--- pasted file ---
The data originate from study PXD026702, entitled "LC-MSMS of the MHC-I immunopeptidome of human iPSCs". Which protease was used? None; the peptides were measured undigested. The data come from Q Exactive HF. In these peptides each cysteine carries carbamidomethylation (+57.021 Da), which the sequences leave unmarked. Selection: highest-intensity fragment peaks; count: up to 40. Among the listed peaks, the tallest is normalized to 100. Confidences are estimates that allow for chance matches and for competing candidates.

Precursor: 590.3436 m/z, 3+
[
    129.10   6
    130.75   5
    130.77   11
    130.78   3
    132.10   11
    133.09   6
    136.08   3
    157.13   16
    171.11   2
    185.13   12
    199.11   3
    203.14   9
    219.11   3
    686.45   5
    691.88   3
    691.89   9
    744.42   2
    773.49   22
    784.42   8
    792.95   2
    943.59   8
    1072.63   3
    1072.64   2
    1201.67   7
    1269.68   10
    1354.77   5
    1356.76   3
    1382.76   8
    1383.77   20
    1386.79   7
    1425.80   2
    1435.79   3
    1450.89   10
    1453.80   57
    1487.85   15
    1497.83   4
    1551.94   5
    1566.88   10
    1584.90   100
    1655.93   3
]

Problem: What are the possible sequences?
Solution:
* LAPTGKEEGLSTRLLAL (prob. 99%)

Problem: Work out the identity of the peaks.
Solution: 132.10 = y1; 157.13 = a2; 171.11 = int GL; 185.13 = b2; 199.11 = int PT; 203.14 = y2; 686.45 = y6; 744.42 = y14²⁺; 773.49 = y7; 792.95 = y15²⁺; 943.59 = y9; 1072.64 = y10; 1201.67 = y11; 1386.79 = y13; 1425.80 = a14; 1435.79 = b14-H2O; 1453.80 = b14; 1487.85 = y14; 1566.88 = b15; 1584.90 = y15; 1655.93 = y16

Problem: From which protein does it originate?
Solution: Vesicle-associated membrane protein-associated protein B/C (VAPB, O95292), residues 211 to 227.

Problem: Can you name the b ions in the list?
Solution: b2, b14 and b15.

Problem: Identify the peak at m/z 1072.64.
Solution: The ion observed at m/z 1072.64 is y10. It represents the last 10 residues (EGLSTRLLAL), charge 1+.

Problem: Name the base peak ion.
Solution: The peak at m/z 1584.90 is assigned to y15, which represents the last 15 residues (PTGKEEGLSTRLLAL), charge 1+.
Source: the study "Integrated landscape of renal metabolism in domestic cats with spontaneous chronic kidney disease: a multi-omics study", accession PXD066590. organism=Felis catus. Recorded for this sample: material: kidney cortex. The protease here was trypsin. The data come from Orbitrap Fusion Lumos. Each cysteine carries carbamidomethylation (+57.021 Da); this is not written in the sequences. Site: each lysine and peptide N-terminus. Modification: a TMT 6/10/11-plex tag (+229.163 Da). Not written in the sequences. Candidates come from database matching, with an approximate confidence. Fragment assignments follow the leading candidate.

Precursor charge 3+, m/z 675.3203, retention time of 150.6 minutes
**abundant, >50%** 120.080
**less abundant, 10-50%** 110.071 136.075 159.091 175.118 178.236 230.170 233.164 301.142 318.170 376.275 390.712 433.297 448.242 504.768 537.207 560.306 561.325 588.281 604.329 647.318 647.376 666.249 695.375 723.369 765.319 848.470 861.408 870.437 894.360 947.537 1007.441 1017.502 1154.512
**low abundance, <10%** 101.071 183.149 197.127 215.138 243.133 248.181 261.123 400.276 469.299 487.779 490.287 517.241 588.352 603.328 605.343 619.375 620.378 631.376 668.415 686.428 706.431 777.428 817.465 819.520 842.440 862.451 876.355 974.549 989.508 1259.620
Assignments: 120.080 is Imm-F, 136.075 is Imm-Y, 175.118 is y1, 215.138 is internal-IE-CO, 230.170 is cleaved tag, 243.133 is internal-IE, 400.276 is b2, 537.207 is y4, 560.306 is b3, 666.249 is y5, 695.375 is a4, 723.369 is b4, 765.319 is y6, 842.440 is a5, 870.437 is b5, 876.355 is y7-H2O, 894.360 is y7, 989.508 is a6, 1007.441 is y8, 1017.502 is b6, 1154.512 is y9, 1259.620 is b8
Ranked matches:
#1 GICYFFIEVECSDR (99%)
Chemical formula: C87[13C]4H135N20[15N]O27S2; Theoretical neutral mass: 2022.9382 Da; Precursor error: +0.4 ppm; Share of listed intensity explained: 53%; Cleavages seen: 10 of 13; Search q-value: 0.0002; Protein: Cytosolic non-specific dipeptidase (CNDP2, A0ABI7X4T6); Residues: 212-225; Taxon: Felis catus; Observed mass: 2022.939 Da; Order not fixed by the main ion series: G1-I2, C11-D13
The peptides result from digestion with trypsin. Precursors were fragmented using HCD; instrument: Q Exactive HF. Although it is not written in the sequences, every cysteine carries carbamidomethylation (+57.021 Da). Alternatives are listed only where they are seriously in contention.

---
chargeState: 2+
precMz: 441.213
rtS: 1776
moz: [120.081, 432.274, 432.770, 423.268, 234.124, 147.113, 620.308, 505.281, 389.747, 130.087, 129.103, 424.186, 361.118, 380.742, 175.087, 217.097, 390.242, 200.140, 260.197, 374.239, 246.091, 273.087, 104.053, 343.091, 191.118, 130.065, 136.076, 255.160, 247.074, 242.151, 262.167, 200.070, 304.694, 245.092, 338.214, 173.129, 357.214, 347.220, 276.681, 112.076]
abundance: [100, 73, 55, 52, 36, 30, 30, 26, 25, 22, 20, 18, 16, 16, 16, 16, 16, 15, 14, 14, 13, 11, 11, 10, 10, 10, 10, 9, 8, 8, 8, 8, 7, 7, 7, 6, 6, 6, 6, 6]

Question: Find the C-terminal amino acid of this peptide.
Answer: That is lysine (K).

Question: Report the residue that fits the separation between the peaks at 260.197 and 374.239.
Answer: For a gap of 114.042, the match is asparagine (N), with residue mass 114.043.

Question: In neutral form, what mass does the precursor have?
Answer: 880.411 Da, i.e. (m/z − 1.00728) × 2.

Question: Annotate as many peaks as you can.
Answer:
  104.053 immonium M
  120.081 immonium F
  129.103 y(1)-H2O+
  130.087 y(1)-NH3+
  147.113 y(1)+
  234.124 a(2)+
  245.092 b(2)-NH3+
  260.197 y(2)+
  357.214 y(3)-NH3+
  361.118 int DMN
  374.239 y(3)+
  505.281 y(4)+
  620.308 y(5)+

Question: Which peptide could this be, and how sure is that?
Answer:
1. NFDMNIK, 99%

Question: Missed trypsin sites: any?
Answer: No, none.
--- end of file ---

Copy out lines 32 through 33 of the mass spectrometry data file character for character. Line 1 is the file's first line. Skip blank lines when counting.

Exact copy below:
    1383.77   20
    1386.79   7